Mount Kilimanjaro ascent: Facts & Information. Routes, Climate, Difficulty, Equipment, Cost

At an altitude of 5895m, Mount Kilimanjaro, affectionately known as “Kili”, is Africa’s tallest mountain, a dormant volcano located in the breathtaking Tanzanian Eastern Rift Mountains on the border with Kenya. Uhuru, which means freedom in Swahili, is the name of its breathtaking summit, which is also considered the easiest to reach of the world’s seven summits. Of course, this does not mean it is easy, freedom seldom is. But, with preparation and the help of an experienced guide to lead the way, it is by all means doable! And it is not only for the sense of freedom that you will find reaching this summit appealing, it is also a place of myths, wakonyingo mountain dwarves and breathtaking beauty.

Start planning your trip with one of Explore-Share’s guides mountain climbing trips to Kilimanjaro and get ready for a trip you will never forget!

Ascent Routes and Duration

PH: Alpine Ascents International
  • There are many routes to explore the beautiful Kilimanjaro. Choosing the route will depend mostly on your preferences and expectations, and with some prior training and an experienced guide to show you the way, and specially to help coordinate logistics, you should be able reach the summit without trouble. Below, find a brief description of each of the routes you can take to the “Kili” top!
  • Machame Route- The most popular route on the list, Machame, enjoys a high success rate. It is also known as the “Whisky route”. Want to know why? Then sign up for this 7-day ascent via Machame and find out!
  • Marangu – If whisky is not your thing, or you like it Lemmy style, then you can try the Marangu or “Coca-cola route” which is also one of the easiest.  The nickname of this route is because the huts on the way up sell the soft drink. Additionally, they also offer dorms to sleep in, so for those that prefer hut to tent, this is the route for you. Tackle the summit on this 6-day tour that allows for proper acclimatization.
  • Rongai- to approach the summit from the less forested north side, take the more remote Rongai route where you will meet less people on the way without much variation in difficulty. This 7-day tour should do it!
  • Lemosho– with its panoramic views, this is one of the newer more scenic alternatives to tackle Kilimanjaro. Choose from a 6 to 8 day summit tour here.
  • The last two routes are less frequently chosen.  Umbwe is the steepest and thus not the best for acclimatization. On the other hand,  the Northern Circuit is a longer option.
Average trip time to the summit on most routes is a week. However, for those that want to take it a bit easier and explore some other surrounding options, you can also join a longer tour such as this 17-day guided ascent.

Mountain huts and accomodation

PH: Jean Marc Kaufmann
The only route up Kilimanjaro that has proper huts is the Marangu route. All the rest have campsites, which is another reason why it is best to go with a guide that can arrange tents and other aspects of logistics. Also, on the way up you will find “toilets”, mostly little huts with holes in the ground. Additionally, campsites are reputed to be a bit noisy, so packing in some earplugs might come in handy for early or light sleepers!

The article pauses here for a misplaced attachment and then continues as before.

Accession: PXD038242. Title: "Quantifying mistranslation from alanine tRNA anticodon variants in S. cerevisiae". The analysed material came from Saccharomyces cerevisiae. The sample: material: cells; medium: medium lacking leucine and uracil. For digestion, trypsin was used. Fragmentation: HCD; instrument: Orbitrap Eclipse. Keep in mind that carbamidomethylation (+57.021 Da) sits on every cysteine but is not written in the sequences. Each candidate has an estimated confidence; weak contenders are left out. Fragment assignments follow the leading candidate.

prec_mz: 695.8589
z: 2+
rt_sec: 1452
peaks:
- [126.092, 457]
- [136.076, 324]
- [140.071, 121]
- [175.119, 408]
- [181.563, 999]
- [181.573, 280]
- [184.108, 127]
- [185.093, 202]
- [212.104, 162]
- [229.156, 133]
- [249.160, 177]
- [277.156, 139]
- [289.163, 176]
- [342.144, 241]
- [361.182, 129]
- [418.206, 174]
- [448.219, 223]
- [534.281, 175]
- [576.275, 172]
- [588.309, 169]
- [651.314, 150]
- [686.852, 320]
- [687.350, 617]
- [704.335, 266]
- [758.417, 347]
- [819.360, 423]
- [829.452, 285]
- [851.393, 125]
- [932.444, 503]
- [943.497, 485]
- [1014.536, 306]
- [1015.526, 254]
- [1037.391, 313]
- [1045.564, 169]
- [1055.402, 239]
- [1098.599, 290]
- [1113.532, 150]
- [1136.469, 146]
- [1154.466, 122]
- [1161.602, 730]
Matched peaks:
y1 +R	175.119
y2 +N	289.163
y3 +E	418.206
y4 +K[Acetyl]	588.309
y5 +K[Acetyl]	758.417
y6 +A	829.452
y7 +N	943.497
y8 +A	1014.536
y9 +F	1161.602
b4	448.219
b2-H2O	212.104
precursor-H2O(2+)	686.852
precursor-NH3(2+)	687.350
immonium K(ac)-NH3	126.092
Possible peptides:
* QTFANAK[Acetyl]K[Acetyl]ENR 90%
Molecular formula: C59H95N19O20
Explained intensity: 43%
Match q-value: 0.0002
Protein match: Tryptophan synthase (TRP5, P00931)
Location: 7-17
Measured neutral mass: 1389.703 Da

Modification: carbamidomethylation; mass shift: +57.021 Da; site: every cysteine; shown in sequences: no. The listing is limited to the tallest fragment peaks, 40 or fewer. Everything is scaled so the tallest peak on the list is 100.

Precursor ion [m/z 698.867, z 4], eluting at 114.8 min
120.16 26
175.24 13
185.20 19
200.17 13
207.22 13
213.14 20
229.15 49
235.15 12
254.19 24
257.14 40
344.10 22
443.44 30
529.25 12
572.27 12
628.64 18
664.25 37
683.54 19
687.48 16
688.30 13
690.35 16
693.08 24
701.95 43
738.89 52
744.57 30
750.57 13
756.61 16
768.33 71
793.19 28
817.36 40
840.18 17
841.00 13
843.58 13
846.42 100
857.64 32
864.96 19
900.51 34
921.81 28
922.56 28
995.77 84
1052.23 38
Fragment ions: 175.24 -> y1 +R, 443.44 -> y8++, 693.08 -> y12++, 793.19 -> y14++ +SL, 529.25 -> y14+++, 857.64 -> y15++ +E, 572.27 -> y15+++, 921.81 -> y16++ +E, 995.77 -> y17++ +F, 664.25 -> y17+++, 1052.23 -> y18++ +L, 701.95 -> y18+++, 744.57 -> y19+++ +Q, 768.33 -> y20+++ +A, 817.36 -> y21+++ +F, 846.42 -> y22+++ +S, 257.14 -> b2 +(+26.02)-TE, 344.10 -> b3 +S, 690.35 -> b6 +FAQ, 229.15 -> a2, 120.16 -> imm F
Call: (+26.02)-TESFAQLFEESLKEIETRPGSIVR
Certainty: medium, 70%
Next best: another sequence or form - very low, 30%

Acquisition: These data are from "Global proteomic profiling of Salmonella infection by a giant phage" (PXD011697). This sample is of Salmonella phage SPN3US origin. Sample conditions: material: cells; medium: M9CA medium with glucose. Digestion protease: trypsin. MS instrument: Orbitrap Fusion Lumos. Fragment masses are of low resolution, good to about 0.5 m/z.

Fitness and technical requirements

PH: Constantine Congema
Tackling the Kilimanjaro summit is a doable challenge for most people, of course, if you are not physically fit you should probably start training around 6 months prior to your trip as you will need to spend long days hiking up the mountain. No technical skills are required, however, as with all tall mountains, acclimatization is a must  and going at a steady slow pace is important which is why you will hear pole pole (slower, slower) from your porters.

Weather and climate

PH: Alpine Ascents International

There are two aspects you will need to consider in terms of weather and climate when planning your trip to Kilimanjaro. The first has to do with the season and the South-east trade winds and North-east anti-trade winds, and the second with the climatic zones on the mountain which vary dramatically depending on altitude.

In the first place, keep in mind that the best times of the year to climb “Kili” are the dry seasons. These are the months of January through March, and are colder than the busiest trekking dry season which is from June to October. April, May and November are the wettest months, so they are not ideal for trekking, but that doesn’t mean it can’t be done.

In terms of Kilimanjaro climate, you need to consider that it has four climatic zones, each very different from the other, so you will probably have to pack wisely.

Starting from an altitude of 800 meters to 3000 meters, you will first encounter the rain forest zone. Expect stunning flora and fauna including orchids and monkeys as you ascend through this stretch of tropical rain forest with high humidity.